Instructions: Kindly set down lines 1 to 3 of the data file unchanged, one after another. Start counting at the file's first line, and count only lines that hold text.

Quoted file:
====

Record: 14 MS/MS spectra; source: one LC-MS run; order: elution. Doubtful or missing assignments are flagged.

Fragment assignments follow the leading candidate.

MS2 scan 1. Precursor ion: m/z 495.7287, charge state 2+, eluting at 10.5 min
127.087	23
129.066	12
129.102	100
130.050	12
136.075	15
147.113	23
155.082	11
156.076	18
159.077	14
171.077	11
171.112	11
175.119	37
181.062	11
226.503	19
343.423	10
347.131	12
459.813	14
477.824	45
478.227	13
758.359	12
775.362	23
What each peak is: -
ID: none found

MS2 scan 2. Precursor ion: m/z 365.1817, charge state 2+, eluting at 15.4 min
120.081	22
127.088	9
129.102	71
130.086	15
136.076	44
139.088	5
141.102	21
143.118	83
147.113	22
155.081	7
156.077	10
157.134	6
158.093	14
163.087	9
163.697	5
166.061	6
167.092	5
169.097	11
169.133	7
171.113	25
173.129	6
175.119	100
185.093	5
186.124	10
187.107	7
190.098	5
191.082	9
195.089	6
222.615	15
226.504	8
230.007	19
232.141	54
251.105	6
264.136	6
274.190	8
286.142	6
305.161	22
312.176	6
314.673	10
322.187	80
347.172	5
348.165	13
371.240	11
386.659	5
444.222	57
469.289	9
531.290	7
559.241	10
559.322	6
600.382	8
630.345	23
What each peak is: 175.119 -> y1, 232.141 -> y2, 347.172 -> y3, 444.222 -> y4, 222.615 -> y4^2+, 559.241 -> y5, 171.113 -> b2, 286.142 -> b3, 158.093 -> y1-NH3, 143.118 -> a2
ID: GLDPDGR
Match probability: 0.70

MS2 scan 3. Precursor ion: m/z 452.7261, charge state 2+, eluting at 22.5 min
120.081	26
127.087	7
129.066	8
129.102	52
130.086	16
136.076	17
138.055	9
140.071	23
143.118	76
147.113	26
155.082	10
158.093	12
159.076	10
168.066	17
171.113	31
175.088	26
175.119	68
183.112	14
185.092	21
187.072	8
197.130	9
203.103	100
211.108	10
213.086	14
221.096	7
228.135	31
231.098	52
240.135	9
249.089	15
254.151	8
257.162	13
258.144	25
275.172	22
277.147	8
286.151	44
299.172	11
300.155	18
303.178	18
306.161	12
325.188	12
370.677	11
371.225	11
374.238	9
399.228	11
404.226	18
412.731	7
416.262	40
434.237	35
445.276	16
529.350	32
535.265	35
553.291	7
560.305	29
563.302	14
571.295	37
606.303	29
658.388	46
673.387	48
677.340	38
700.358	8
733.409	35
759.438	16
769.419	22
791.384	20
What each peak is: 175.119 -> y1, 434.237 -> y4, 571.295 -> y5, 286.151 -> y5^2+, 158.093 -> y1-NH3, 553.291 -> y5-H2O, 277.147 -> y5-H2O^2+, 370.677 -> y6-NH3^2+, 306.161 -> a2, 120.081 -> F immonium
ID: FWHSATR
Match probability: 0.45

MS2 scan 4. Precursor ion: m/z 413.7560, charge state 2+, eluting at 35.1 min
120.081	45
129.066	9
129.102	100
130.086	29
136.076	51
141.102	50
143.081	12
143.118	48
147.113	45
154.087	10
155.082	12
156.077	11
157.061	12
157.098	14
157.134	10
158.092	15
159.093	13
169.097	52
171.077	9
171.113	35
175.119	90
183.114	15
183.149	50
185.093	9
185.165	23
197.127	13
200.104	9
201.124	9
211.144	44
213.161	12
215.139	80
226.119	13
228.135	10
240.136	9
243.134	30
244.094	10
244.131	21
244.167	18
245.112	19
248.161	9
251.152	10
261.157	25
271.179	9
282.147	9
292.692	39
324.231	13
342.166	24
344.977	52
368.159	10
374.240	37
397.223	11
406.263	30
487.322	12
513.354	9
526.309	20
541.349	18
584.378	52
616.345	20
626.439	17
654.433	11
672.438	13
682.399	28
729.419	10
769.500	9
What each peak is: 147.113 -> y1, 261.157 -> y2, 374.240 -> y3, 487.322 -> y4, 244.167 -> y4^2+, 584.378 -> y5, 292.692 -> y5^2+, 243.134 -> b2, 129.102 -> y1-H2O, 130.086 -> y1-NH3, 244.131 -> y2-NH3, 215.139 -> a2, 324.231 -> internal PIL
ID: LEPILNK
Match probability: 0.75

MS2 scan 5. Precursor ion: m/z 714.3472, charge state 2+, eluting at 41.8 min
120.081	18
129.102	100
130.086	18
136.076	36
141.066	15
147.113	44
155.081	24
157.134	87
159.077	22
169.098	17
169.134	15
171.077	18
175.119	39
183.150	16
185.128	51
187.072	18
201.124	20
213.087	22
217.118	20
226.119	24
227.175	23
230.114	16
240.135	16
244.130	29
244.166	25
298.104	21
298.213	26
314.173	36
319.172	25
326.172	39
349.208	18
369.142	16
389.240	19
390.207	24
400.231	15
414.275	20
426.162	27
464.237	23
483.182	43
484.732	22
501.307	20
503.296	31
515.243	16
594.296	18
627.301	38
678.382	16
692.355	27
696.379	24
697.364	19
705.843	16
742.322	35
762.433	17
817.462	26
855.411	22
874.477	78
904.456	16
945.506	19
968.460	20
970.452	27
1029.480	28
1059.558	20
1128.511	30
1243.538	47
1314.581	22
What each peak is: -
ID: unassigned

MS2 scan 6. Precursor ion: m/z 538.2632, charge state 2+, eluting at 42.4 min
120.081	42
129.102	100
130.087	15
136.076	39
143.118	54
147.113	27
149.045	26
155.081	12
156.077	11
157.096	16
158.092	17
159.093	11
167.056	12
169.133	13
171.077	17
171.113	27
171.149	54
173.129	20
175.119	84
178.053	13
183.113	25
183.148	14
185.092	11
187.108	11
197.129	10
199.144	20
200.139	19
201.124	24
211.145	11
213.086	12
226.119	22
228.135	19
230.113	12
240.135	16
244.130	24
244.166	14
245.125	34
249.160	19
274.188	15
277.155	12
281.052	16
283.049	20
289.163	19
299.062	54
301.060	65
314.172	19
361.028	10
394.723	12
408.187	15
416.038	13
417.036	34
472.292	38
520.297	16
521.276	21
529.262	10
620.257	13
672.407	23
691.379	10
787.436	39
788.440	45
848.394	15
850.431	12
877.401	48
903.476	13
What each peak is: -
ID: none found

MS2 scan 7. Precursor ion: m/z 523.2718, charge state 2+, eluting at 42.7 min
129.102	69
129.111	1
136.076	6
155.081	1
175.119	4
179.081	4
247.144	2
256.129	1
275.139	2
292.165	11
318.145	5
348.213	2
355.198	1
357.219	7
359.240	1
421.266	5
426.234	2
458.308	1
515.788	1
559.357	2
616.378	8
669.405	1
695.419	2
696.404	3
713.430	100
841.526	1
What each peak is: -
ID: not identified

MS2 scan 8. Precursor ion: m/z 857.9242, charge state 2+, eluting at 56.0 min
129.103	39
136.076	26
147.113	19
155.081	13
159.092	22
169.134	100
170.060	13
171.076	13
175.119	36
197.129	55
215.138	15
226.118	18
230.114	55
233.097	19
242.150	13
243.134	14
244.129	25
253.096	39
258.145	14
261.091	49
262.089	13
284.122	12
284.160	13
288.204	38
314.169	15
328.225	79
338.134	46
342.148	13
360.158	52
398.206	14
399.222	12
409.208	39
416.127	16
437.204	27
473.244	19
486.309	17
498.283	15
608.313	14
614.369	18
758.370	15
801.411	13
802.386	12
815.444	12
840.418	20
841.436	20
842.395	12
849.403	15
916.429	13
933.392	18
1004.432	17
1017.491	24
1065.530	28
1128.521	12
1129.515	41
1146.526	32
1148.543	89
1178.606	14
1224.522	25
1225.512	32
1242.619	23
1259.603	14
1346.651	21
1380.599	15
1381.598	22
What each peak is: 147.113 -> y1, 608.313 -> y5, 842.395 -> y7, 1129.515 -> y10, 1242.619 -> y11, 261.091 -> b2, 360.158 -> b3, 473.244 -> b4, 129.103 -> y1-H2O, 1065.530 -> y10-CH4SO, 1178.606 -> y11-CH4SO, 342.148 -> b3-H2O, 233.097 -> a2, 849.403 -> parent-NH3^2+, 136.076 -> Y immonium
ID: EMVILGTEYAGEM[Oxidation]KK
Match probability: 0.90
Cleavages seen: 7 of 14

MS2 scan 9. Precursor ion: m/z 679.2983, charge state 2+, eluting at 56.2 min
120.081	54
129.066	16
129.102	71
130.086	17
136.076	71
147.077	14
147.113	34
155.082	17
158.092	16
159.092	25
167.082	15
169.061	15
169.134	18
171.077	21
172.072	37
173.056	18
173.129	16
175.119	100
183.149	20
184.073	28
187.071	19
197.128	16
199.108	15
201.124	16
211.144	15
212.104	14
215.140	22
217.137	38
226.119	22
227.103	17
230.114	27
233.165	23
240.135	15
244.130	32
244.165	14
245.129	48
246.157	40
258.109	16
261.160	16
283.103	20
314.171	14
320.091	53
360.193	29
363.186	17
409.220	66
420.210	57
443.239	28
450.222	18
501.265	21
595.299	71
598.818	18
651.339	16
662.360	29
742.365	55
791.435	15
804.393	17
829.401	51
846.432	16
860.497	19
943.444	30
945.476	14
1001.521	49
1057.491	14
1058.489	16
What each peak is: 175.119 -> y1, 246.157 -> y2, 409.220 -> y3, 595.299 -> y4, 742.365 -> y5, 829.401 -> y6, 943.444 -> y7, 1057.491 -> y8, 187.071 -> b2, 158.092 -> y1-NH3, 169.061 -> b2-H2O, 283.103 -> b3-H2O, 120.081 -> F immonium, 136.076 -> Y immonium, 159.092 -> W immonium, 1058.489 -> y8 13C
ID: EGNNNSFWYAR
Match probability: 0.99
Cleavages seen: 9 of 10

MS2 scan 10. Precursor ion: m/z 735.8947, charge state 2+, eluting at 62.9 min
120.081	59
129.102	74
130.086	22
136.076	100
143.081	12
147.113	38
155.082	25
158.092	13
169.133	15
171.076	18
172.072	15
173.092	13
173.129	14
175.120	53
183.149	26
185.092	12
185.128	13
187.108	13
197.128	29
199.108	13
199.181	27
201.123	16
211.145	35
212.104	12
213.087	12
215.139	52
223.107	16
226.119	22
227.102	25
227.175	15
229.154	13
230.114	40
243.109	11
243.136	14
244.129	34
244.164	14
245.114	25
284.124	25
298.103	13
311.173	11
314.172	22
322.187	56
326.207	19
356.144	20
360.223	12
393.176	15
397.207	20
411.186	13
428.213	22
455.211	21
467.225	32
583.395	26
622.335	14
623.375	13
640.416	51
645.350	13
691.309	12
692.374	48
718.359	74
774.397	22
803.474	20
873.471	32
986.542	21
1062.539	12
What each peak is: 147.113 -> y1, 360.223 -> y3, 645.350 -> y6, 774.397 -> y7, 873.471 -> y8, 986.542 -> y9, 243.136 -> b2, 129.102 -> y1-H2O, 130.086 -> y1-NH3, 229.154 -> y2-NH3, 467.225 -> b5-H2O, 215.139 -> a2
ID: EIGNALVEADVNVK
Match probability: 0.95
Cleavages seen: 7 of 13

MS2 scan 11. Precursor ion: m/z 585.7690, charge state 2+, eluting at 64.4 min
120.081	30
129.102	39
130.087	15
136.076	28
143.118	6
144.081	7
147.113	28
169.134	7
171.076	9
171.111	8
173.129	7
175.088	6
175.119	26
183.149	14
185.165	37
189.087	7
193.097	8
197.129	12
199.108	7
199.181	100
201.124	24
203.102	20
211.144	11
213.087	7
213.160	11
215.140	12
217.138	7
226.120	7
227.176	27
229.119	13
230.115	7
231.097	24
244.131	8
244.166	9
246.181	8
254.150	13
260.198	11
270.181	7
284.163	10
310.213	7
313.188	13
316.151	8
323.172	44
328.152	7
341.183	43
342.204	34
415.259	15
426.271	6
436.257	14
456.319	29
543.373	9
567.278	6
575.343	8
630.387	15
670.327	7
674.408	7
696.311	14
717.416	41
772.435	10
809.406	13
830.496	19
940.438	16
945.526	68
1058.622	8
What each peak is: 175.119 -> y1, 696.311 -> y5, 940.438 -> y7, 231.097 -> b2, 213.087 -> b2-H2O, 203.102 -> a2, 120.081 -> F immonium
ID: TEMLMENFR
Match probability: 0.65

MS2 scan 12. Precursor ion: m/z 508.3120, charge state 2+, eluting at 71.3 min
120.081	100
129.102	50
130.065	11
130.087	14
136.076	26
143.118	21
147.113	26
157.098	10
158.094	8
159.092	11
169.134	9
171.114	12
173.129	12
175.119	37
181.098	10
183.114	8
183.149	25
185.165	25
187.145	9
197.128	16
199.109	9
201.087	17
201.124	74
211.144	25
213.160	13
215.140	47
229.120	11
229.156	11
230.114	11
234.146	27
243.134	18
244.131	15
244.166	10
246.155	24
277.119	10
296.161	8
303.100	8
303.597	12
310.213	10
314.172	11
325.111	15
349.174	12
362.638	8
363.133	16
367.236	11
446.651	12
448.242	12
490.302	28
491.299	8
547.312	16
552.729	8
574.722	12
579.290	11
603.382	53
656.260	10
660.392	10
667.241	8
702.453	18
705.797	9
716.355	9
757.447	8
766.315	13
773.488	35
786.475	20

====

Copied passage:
Record: 14 MS/MS spectra; source: one LC-MS run; order: elution. Doubtful or missing assignments are flagged.

Fragment assignments follow the leading candidate.

MS2 scan 1. Precursor ion: m/z 495.7287, charge state 2+, eluting at 10.5 min